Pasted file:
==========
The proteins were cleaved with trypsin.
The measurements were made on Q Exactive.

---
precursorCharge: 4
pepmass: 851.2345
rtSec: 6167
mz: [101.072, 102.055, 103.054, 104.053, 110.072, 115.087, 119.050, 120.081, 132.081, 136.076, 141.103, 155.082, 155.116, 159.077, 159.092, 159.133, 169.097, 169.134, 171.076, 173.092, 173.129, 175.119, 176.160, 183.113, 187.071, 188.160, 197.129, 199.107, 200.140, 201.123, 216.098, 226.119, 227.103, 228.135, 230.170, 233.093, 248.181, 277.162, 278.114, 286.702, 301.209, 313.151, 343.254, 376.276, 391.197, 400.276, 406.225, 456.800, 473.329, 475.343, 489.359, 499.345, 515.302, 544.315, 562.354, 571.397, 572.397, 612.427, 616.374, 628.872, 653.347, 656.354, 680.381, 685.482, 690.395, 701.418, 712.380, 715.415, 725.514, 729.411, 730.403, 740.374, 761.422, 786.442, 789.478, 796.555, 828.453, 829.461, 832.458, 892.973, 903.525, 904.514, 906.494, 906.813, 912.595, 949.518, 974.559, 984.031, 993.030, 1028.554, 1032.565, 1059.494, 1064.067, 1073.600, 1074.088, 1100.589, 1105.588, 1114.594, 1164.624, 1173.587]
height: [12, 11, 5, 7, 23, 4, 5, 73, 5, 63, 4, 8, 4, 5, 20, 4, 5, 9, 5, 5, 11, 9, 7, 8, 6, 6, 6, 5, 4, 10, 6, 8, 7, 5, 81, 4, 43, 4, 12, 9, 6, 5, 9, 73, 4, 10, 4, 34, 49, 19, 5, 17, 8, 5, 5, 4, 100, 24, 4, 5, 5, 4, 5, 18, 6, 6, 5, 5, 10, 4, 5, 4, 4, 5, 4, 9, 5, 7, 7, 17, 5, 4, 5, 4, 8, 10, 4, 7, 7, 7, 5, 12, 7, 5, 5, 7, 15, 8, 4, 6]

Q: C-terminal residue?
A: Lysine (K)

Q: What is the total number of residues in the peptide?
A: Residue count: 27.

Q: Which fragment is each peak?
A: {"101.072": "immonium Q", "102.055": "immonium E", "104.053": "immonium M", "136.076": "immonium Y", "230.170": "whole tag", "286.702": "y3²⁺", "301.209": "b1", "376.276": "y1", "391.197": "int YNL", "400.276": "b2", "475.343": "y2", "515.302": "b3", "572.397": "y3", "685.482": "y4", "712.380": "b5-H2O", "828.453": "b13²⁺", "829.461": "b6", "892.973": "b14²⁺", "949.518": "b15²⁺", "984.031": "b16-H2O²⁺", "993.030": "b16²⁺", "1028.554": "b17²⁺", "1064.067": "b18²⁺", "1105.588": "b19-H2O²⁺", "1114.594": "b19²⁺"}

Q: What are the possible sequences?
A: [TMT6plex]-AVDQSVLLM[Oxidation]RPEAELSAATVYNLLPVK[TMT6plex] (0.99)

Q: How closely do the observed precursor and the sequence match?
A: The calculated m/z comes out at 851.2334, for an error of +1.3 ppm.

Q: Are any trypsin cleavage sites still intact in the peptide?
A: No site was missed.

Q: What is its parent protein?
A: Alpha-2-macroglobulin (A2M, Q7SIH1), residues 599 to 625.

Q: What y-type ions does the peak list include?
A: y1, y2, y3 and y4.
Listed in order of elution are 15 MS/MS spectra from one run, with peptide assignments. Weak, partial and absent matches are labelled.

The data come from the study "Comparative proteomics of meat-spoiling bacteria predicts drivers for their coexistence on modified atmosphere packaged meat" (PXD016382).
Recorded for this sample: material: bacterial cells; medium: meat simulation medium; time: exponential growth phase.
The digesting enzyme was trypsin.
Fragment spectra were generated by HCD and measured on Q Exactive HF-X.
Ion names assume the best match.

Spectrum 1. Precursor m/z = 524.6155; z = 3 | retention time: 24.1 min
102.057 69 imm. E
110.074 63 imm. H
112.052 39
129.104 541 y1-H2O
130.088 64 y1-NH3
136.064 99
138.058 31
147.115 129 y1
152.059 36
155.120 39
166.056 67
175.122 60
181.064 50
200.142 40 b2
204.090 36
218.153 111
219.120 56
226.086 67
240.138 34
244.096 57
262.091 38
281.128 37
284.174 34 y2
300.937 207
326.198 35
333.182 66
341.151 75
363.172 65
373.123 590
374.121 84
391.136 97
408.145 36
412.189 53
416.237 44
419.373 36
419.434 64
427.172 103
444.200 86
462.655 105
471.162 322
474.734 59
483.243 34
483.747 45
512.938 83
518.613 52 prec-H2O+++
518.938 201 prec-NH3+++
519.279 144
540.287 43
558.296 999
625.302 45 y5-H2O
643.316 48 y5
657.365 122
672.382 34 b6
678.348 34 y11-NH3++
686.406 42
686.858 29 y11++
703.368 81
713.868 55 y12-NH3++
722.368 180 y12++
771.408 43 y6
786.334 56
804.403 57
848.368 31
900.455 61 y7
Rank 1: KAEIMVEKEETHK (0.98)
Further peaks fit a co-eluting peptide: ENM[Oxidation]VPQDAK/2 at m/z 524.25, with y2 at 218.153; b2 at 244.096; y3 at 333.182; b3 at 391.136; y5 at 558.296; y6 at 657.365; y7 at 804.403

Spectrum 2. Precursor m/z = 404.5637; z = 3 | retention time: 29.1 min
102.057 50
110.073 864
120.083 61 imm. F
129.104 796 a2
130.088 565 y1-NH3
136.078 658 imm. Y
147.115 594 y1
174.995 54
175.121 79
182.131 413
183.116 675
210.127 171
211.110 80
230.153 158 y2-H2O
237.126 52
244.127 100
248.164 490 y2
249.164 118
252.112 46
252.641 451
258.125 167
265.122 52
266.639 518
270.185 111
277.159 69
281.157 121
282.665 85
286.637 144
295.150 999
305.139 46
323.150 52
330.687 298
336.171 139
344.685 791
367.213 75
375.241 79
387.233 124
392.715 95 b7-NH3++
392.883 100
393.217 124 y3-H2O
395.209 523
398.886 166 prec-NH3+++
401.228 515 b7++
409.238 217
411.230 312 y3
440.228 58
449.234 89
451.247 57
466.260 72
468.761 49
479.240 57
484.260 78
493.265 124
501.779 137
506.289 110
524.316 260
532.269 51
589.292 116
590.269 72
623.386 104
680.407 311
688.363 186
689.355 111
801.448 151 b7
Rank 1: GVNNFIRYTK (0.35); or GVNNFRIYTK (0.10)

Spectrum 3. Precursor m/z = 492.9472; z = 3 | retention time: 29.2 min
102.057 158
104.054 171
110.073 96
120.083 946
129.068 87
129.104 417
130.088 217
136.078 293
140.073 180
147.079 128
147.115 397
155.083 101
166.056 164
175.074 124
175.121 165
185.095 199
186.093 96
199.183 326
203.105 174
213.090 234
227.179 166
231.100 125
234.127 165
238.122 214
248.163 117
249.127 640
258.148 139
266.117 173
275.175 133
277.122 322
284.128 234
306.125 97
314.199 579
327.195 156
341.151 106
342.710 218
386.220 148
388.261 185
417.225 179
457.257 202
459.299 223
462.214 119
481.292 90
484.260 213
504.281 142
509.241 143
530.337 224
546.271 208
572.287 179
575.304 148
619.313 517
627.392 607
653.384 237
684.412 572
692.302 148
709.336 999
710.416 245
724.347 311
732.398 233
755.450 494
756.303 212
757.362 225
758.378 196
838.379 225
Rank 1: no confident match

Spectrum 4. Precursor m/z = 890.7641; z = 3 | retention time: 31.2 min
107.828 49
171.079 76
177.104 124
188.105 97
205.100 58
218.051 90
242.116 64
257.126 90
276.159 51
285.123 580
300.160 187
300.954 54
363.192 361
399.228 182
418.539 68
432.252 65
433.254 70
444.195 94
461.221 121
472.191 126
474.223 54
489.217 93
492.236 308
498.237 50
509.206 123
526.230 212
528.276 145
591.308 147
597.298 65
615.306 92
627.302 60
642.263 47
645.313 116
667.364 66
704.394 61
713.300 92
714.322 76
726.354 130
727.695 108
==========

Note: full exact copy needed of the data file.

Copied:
The proteins were cleaved with trypsin.
The measurements were made on Q Exactive.

---
precursorCharge: 4
pepmass: 851.2345
rtSec: 6167
mz: [101.072, 102.055, 103.054, 104.053, 110.072, 115.087, 119.050, 120.081, 132.081, 136.076, 141.103, 155.082, 155.116, 159.077, 159.092, 159.133, 169.097, 169.134, 171.076, 173.092, 173.129, 175.119, 176.160, 183.113, 187.071, 188.160, 197.129, 199.107, 200.140, 201.123, 216.098, 226.119, 227.103, 228.135, 230.170, 233.093, 248.181, 277.162, 278.114, 286.702, 301.209, 313.151, 343.254, 376.276, 391.197, 400.276, 406.225, 456.800, 473.329, 475.343, 489.359, 499.345, 515.302, 544.315, 562.354, 571.397, 572.397, 612.427, 616.374, 628.872, 653.347, 656.354, 680.381, 685.482, 690.395, 701.418, 712.380, 715.415, 725.514, 729.411, 730.403, 740.374, 761.422, 786.442, 789.478, 796.555, 828.453, 829.461, 832.458, 892.973, 903.525, 904.514, 906.494, 906.813, 912.595, 949.518, 974.559, 984.031, 993.030, 1028.554, 1032.565, 1059.494, 1064.067, 1073.600, 1074.088, 1100.589, 1105.588, 1114.594, 1164.624, 1173.587]
height: [12, 11, 5, 7, 23, 4, 5, 73, 5, 63, 4, 8, 4, 5, 20, 4, 5, 9, 5, 5, 11, 9, 7, 8, 6, 6, 6, 5, 4, 10, 6, 8, 7, 5, 81, 4, 43, 4, 12, 9, 6, 5, 9, 73, 4, 10, 4, 34, 49, 19, 5, 17, 8, 5, 5, 4, 100, 24, 4, 5, 5, 4, 5, 18, 6, 6, 5, 5, 10, 4, 5, 4, 4, 5, 4, 9, 5, 7, 7, 17, 5, 4, 5, 4, 8, 10, 4, 7, 7, 7, 5, 12, 7, 5, 5, 7, 15, 8, 4, 6]

Q: C-terminal residue?
A: Lysine (K)

Q: What is the total number of residues in the peptide?
A: Residue count: 27.

Q: Which fragment is each peak?
A: {"101.072": "immonium Q", "102.055": "immonium E", "104.053": "immonium M", "136.076": "immonium Y", "230.170": "whole tag", "286.702": "y3²⁺", "301.209": "b1", "376.276": "y1", "391.197": "int YNL", "400.276": "b2", "475.343": "y2", "515.302": "b3", "572.397": "y3", "685.482": "y4", "712.380": "b5-H2O", "828.453": "b13²⁺", "829.461": "b6", "892.973": "b14²⁺", "949.518": "b15²⁺", "984.031": "b16-H2O²⁺", "993.030": "b16²⁺", "1028.554": "b17²⁺", "1064.067": "b18²⁺", "1105.588": "b19-H2O²⁺", "1114.594": "b19²⁺"}

Q: What are the possible sequences?
A: [TMT6plex]-AVDQSVLLM[Oxidation]RPEAELSAATVYNLLPVK[TMT6plex] (0.99)

Q: How closely do the observed precursor and the sequence match?
A: The calculated m/z comes out at 851.2334, for an error of +1.3 ppm.

Q: Are any trypsin cleavage sites still intact in the peptide?
A: No site was missed.

Q: What is its parent protein?
A: Alpha-2-macroglobulin (A2M, Q7SIH1), residues 599 to 625.

Q: What y-type ions does the peak list include?
A: y1, y2, y3 and y4.
Listed in order of elution are 15 MS/MS spectra from one run, with peptide assignments. Weak, partial and absent matches are labelled.

The data come from the study "Comparative proteomics of meat-spoiling bacteria predicts drivers for their coexistence on modified atmosphere packaged meat" (PXD016382).
Recorded for this sample: material: bacterial cells; medium: meat simulation medium; time: exponential growth phase.
The digesting enzyme was trypsin.
Fragment spectra were generated by HCD and measured on Q Exactive HF-X.
Ion names assume the best match.

Spectrum 1. Precursor m/z = 524.6155; z = 3 | retention time: 24.1 min
102.057 69 imm. E
110.074 63 imm. H
112.052 39
129.104 541 y1-H2O
130.088 64 y1-NH3
136.064 99
138.058 31
147.115 129 y1
152.059 36
155.120 39
166.056 67
175.122 60
181.064 50
200.142 40 b2
204.090 36
218.153 111
219.120 56
226.086 67
240.138 34
244.096 57
262.091 38
281.128 37
284.174 34 y2
300.937 207
326.198 35
333.182 66
341.151 75
363.172 65
373.123 590
374.121 84
391.136 97
408.145 36
412.189 53
416.237 44
419.373 36
419.434 64
427.172 103
444.200 86
462.655 105
471.162 322
474.734 59
483.243 34
483.747 45
512.938 83
518.613 52 prec-H2O+++
518.938 201 prec-NH3+++
519.279 144
540.287 43
558.296 999
625.302 45 y5-H2O
643.316 48 y5
657.365 122
672.382 34 b6
678.348 34 y11-NH3++
686.406 42
686.858 29 y11++
703.368 81
713.868 55 y12-NH3++
722.368 180 y12++
771.408 43 y6
786.334 56
804.403 57
848.368 31
900.455 61 y7
Rank 1: KAEIMVEKEETHK (0.98)
Further peaks fit a co-eluting peptide: ENM[Oxidation]VPQDAK/2 at m/z 524.25, with y2 at 218.153; b2 at 244.096; y3 at 333.182; b3 at 391.136; y5 at 558.296; y6 at 657.365; y7 at 804.403

Spectrum 2. Precursor m/z = 404.5637; z = 3 | retention time: 29.1 min
102.057 50
110.073 864
120.083 61 imm. F
129.104 796 a2
130.088 565 y1-NH3
136.078 658 imm. Y
147.115 594 y1
174.995 54
175.121 79
182.131 413
183.116 675
210.127 171
211.110 80
230.153 158 y2-H2O
237.126 52
244.127 100
248.164 490 y2
249.164 118
252.112 46
252.641 451
258.125 167
265.122 52
266.639 518
270.185 111
277.159 69
281.157 121
282.665 85
286.637 144
295.150 999
305.139 46
323.150 52
330.687 298
336.171 139
344.685 791
367.213 75
375.241 79
387.233 124
392.715 95 b7-NH3++
392.883 100
393.217 124 y3-H2O
395.209 523
398.886 166 prec-NH3+++
401.228 515 b7++
409.238 217
411.230 312 y3
440.228 58
449.234 89
451.247 57
466.260 72
468.761 49
479.240 57
484.260 78
493.265 124
501.779 137
506.289 110
524.316 260
532.269 51
589.292 116
590.269 72
623.386 104
680.407 311
688.363 186
689.355 111
801.448 151 b7
Rank 1: GVNNFIRYTK (0.35); or GVNNFRIYTK (0.10)

Spectrum 3. Precursor m/z = 492.9472; z = 3 | retention time: 29.2 min
102.057 158
104.054 171
110.073 96
120.083 946
129.068 87
129.104 417
130.088 217
136.078 293
140.073 180
147.079 128
147.115 397
155.083 101
166.056 164
175.074 124
175.121 165
185.095 199
186.093 96
199.183 326
203.105 174
213.090 234
227.179 166
231.100 125
234.127 165
238.122 214
248.163 117
249.127 640
258.148 139
266.117 173
275.175 133
277.122 322
284.128 234
306.125 97
314.199 579
327.195 156
341.151 106
342.710 218
386.220 148
388.261 185
417.225 179
457.257 202
459.299 223
462.214 119
481.292 90
484.260 213
504.281 142
509.241 143
530.337 224
546.271 208
572.287 179
575.304 148
619.313 517
627.392 607
653.384 237
684.412 572
692.302 148
709.336 999
710.416 245
724.347 311
732.398 233
755.450 494
756.303 212
757.362 225
758.378 196
838.379 225
Rank 1: no confident match

Spectrum 4. Precursor m/z = 890.7641; z = 3 | retention time: 31.2 min
107.828 49
171.079 76
177.104 124
188.105 97
205.100 58
218.051 90
242.116 64
257.126 90
276.159 51
285.123 580
300.160 187
300.954 54
363.192 361
399.228 182
418.539 68
432.252 65
433.254 70
444.195 94
461.221 121
472.191 126
474.223 54
489.217 93
492.236 308
498.237 50
509.206 123
526.230 212
528.276 145
591.308 147
597.298 65
615.306 92
627.302 60
642.263 47
645.313 116
667.364 66
704.394 61
713.300 92
714.322 76
726.354 130
727.695 108